Judge Denies Petition to Recall Death Sentence for Polly Klaas Killer

(ReliableNews.org) – In March 2019, California Governor Gavin Newsom (D) placed a moratorium on executions in the state. He said at the time that “the intentional killing of another person is wrong,” declaring he would “not oversee” any executions. No prisoner on death row has been executed in the state since 2006, but several big-named killers still await their turn — including murderers Scott Peterson and Richard Davis. Davis recently tried to use that moratorium to his advantage.

What Happened?

Davis brutally murdered 12-year-old Polly Klass in 1993 and was found guilty of that crime and several others in 1996. He was sentenced to death by the California court. In February, the killer’s attorney filed a motion to have Davis’ death sentence recalled, in part because of Newsom’s moratorium and also due to changes in the sentencing laws in California. Those changes include the elimination of sentencing enhancements.

The Sonoma County District Attorney’s Office argued that Davis’ arguments didn’t make any sense and the laws cited in the court filing didn’t apply to the killer’s death sentence.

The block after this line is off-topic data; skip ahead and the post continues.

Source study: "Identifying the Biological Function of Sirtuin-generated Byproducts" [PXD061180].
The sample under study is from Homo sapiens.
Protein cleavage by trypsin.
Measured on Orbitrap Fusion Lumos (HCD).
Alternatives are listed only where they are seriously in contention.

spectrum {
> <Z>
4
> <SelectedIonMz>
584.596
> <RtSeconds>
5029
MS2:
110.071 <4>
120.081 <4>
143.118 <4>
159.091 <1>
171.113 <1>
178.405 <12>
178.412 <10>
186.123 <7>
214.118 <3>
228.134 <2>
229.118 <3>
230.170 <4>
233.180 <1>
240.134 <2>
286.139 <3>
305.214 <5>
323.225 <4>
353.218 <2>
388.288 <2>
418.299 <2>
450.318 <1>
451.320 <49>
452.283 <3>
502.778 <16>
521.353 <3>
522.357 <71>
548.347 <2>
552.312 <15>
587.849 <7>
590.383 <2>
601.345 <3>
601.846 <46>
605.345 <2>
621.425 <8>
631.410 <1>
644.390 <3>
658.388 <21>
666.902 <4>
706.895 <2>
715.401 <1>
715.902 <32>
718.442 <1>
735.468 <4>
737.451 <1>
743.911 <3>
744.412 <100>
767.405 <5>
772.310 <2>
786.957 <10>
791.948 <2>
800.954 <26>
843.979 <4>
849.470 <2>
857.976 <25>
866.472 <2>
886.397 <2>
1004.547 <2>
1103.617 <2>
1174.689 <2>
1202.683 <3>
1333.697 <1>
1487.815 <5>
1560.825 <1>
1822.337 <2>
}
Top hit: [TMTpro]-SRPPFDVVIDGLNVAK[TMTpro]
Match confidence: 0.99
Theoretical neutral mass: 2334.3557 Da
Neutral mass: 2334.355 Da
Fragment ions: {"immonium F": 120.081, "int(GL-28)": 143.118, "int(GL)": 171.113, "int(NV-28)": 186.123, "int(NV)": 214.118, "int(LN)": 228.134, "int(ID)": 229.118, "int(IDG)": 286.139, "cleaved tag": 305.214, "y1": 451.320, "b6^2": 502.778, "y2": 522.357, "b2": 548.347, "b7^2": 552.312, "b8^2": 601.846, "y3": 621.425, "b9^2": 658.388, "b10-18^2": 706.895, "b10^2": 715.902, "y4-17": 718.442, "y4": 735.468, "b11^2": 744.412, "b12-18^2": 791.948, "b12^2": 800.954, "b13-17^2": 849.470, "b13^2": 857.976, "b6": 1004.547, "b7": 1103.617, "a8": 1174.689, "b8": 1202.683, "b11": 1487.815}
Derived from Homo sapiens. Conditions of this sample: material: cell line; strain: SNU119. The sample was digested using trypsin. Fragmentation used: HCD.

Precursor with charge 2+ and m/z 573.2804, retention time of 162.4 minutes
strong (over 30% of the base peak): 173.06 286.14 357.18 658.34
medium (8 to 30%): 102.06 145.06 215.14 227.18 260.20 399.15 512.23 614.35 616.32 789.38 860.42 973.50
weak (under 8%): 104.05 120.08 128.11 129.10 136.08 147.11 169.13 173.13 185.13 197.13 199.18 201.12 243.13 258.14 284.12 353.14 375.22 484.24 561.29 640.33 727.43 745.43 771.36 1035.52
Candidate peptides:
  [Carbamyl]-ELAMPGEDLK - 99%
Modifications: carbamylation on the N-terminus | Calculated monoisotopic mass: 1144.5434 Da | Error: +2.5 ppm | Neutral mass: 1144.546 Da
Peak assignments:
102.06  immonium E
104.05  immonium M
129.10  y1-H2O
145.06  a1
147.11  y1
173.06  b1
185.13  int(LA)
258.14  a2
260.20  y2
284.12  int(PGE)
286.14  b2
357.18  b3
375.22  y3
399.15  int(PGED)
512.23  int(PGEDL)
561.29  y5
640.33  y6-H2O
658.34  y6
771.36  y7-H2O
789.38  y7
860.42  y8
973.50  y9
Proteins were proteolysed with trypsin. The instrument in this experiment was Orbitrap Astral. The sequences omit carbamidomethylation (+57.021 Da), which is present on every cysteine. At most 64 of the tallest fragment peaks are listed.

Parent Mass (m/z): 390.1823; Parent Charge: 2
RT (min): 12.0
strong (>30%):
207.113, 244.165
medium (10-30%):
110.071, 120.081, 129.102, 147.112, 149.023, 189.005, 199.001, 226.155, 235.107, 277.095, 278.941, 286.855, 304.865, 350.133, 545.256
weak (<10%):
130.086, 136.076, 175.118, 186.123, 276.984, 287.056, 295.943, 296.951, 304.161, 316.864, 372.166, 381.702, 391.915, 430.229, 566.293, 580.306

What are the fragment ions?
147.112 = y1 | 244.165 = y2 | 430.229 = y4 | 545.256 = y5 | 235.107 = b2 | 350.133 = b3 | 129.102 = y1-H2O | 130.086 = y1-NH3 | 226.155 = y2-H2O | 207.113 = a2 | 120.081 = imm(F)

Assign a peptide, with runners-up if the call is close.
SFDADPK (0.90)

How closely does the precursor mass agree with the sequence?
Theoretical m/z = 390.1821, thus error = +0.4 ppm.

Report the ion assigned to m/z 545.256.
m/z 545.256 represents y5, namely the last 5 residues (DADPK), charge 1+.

On May 31, Sonoma County Deputy District Attorney Sarah Brooks told the court that the petition filed by Davis’ attorney was an “attack on the 1996 conviction and sentence to death.” Polly Klaas’ father, Marc Klaas, was in the courtroom awaiting an answer from the judge on the matter. He reportedly gasped with relief when Judge Benjamin Williams denied the petition. Williams accused the defense team of trying to vacate the murder’s punishment.

Reactions and Details

Over 30 years ago, Davis kidnapped 12-year-old Polly from her bedroom in the middle of the night during a slumber party. He brutally strangled the little girl to death and left her body in a shallow grave about 50 miles away from her home. She wasn’t found for months. The murderer was found guilty of kidnapping, murder, burglary, robbery, and attempting a lewd act on a child. Davis had an extensive criminal record and was sentenced to death.

Mr. Klaas spoke to reporters after Williams’ decision. He said there was “no place for [Davis] to go except to hell, of course.” He said he “couldn’t have been happier” about the judge’s decision, commending him for stopping Davis’ petition. Klaas said his daughter’s murderer was sentenced to death 28 years ago and it “was over.” He said the killer’s attempt to have that overturned in this manner was a “travesty of justice.”

District Attorney Carla Rodriguez said she was “pleased” by the ruling, but was concerned about others trying to “undermine sentences and convictions” amid justice reform in California.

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